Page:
SAP and Oracle may be diving deeper into the midmarket, but Microsoft and one of its partners say the battle is moving upstream making it a horse race among the three vendors for enterprise customers.
Joe Gulino, the ERP practice director at Green Beacon Solutions, a growing consultancy based in Watertown, Mass., is almost giddy over the latest changes to the Microsoft Dynamics portfolio. And some analysts believe he should be.
Microsoft has been merging its various midmarket ERP acquisitions into a suite of applications designed around the familiar Microsoft Office environment. Potential customers are responding, Gulino said.
"People want to be comfortable with the product they're using because the focus today is on how quickly you can get staff up and running on these products and how much more productive you can get employees using them," he said.
The latest release of Dynamics AX, launched this week at the Microsoft TechEd user conference in Boston, focused on the user interface. But Microsoft has also extended Dynamics' capabilities by integrating it with Microsoft Sharepoint server, giving companies access to third party applications, including SAP and Oracle. The software maker believes its software is now so robust that its Xbox manufacturing division is switching from SAP to Dynamics AX.
Microsoft calls Dynamics AX a composite application, because it uses Web services to connect data from multiple sources. The latest version adds the ability to integrate radio frequency identification capabilities. It also allows end users to incorporate Really Simple Syndication (RSS) feeds around specific corporate data.
Microsoft's melding of Office functionality into the core ERP processes is far more extensive then the Microsoft-SAP Duet software, which incorporates some SAP capabilities into Microsoft Outlook, said Paul Hamerman, vice president of enterprise applications, Forrester Research Inc. Hamerman said functionality will grow with Duet, however Microsoft has taken a more extensive approach with its Dynamics suite.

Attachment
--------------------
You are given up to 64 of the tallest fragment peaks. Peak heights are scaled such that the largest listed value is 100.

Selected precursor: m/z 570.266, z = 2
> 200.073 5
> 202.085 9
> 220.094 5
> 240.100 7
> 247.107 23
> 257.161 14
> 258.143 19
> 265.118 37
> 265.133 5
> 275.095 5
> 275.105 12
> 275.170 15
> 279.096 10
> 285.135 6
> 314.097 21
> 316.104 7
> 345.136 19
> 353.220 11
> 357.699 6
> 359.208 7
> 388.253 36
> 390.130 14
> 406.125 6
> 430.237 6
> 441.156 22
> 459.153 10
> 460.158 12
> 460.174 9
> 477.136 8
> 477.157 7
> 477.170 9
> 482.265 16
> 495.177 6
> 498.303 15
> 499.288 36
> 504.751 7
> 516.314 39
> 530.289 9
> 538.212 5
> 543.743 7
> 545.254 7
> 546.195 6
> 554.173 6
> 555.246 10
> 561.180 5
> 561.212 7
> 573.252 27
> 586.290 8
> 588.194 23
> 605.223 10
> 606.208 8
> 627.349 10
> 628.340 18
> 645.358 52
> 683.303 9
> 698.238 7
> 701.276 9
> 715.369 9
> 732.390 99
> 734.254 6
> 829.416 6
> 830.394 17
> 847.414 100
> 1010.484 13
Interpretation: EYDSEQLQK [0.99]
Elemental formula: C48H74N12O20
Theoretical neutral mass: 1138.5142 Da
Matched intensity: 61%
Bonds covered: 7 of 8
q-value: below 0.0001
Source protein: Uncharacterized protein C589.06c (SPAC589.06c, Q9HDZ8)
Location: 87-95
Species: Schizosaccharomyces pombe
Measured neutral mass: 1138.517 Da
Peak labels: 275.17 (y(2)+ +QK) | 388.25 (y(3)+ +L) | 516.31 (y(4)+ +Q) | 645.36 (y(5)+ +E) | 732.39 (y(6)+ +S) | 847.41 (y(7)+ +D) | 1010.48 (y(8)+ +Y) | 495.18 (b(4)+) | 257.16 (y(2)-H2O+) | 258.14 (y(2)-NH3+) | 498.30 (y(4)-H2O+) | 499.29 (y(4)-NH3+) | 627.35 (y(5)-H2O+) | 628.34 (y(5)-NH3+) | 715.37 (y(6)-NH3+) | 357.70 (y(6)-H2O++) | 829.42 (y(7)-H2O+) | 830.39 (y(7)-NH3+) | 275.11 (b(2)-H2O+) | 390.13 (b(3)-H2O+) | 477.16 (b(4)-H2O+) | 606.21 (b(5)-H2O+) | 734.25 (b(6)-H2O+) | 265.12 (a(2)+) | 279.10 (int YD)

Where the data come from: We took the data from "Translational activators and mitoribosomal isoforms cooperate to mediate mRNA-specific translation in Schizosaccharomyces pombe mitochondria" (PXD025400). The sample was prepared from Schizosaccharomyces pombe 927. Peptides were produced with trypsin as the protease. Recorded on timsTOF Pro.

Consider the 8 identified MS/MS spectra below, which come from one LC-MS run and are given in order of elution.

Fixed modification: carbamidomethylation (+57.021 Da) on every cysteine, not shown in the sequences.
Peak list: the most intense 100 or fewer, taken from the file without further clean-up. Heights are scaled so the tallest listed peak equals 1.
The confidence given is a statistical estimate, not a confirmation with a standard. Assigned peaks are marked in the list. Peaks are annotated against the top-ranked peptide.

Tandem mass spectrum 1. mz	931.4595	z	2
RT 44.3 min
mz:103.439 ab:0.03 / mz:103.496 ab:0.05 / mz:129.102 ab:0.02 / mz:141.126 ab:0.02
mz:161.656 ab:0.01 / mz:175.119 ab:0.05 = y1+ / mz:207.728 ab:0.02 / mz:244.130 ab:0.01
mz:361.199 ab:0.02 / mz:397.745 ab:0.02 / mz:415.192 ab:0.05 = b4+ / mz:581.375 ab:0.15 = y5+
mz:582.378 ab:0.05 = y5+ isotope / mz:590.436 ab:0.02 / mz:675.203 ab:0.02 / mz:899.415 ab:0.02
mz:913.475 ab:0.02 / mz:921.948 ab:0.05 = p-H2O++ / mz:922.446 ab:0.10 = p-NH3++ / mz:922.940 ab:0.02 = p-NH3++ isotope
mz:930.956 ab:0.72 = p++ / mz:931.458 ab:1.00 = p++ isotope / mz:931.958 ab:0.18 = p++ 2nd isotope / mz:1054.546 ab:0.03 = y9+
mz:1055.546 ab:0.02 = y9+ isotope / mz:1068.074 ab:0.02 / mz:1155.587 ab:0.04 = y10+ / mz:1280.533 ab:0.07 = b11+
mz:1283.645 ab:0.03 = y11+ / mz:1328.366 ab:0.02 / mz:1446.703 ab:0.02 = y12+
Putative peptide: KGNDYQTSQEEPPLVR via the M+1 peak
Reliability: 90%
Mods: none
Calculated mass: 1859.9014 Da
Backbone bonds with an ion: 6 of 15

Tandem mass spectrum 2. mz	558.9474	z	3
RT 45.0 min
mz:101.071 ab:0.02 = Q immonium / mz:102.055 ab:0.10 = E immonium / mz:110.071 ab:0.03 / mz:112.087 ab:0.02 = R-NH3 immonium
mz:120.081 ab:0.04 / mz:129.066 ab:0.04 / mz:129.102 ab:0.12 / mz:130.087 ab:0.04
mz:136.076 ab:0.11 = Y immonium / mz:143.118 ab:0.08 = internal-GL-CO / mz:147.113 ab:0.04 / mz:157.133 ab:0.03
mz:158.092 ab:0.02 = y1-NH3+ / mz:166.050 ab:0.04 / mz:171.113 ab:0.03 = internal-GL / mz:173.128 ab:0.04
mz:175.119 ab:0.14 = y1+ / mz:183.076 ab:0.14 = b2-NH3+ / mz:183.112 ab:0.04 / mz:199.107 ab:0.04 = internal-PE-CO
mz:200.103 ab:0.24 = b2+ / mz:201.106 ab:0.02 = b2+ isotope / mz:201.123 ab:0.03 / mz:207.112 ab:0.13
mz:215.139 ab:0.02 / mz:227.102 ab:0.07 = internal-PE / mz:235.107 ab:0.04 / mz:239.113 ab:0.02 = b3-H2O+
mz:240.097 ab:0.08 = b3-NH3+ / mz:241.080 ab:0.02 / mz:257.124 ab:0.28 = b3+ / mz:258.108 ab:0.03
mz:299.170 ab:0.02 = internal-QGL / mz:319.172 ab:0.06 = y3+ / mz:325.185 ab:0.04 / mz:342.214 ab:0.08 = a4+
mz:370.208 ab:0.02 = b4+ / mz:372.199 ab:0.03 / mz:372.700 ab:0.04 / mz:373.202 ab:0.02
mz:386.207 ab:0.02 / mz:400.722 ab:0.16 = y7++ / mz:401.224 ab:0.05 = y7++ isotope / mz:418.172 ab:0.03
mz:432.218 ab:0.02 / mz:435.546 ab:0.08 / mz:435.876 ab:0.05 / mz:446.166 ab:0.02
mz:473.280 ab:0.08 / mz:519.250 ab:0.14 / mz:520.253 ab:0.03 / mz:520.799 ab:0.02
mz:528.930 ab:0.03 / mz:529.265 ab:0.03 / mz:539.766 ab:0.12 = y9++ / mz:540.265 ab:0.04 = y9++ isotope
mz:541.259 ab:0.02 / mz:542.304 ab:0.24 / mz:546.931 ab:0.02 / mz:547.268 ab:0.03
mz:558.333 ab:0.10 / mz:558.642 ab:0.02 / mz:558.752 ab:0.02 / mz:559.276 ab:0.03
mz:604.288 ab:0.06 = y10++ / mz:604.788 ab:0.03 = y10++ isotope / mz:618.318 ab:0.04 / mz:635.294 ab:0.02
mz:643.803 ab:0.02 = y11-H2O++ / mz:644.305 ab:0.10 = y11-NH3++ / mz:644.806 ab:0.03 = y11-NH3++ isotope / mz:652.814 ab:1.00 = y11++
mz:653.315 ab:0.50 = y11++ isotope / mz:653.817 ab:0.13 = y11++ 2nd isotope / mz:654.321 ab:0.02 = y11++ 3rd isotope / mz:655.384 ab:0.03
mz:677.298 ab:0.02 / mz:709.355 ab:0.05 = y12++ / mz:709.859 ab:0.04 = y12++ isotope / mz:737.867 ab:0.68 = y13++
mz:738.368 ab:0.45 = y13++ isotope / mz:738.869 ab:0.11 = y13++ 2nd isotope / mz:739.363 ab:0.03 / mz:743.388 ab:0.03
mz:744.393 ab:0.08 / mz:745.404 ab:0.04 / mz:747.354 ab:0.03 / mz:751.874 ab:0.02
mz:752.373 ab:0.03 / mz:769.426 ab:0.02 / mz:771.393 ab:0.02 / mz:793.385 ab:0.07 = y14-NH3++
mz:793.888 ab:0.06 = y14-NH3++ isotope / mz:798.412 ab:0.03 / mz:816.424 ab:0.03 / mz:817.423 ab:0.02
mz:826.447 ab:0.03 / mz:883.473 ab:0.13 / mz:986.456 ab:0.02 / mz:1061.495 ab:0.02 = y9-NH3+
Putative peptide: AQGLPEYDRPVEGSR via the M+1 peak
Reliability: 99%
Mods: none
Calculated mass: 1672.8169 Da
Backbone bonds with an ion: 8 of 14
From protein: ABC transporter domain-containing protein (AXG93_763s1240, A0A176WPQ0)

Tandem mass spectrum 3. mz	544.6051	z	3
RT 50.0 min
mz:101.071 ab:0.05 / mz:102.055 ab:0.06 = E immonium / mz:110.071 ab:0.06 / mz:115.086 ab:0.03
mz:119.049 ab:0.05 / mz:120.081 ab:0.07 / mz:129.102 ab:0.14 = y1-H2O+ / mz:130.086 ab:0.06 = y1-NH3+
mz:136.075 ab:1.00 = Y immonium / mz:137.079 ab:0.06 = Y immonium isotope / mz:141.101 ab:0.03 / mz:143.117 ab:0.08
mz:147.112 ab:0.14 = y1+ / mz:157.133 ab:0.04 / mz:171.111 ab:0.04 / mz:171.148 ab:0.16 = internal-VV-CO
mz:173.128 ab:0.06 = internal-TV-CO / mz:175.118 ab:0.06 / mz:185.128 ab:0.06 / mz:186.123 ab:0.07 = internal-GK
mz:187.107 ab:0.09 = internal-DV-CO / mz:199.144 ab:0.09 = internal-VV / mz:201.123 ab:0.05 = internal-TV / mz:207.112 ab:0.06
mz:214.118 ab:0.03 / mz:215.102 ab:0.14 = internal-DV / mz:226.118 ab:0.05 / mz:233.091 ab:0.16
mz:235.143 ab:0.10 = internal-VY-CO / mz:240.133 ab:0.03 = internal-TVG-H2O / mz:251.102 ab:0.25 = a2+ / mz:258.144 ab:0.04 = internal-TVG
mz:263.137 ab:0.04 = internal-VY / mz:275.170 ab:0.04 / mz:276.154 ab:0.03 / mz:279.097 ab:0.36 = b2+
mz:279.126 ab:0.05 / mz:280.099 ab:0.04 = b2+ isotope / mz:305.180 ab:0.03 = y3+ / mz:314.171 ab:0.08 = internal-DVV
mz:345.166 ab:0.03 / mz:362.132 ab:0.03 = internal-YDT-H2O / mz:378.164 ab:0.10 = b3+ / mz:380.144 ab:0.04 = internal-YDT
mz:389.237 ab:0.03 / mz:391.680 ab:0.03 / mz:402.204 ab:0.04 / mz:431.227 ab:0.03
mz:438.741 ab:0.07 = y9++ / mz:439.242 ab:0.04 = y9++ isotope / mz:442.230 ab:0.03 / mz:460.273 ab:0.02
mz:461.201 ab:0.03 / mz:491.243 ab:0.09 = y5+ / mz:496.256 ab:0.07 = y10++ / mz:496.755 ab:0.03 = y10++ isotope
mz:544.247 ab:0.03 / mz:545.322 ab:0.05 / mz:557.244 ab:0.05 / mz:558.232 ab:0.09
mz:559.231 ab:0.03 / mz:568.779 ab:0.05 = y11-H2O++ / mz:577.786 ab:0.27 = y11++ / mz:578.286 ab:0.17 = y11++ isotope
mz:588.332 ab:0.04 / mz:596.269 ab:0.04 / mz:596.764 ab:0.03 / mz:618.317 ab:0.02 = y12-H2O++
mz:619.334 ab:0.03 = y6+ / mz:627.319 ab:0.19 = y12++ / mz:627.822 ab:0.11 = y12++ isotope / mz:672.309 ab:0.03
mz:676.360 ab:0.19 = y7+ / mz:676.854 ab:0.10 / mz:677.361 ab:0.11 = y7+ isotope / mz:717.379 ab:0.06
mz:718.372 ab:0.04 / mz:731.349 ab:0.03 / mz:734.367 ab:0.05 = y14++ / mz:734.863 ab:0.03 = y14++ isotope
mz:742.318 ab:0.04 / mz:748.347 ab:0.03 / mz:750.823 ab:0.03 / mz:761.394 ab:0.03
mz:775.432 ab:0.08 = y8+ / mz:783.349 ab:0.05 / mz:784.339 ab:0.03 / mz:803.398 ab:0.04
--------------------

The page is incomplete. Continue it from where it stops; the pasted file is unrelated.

Microsoft's focus on the individual roles of employees is rounding out its Dynamics suite, said Dave Coulombe, general manager of the Fargo Microsoft ERP Product Group. Employees are more productive if they can leverage tools from structured data to be able to search unstructured data in the form of Office and Sharepoint documents, Coulombe said.
"A lot of customers are coming to us not only from total cost of ownership perspective, but because of way we've been building the applications with an Office look and feel," he said. "We've had a large number of enterprise customers that are using the product and the number is growing."
Still, Microsoft needs to add more vertical industry functionality to compete on the same level as SAP's mySAP All-In-One software. All-In-One is built on the NetWeaver platform and through partners, SAP has been building out vertical expertise and is even getting into microverticals.
Dynamics AX has its roots in the High-tech manufacturing space, with most customers choosing the product for its ability to get up and running quickly with minimal maintenance and support costs, Gulino said. Green Beacon is focusing on selling Dynamics AX to industrial manufacturers. "We're adding more enterprise class customers and with that we're seeing SAP more and more," he said.
"A lot of customers are coming to us not only from total cost of ownership perspective, but because of the way we've been building the applications with an Office look and feel," he said. "We've had a large number of enterprise customers that are using the product and the number is growing."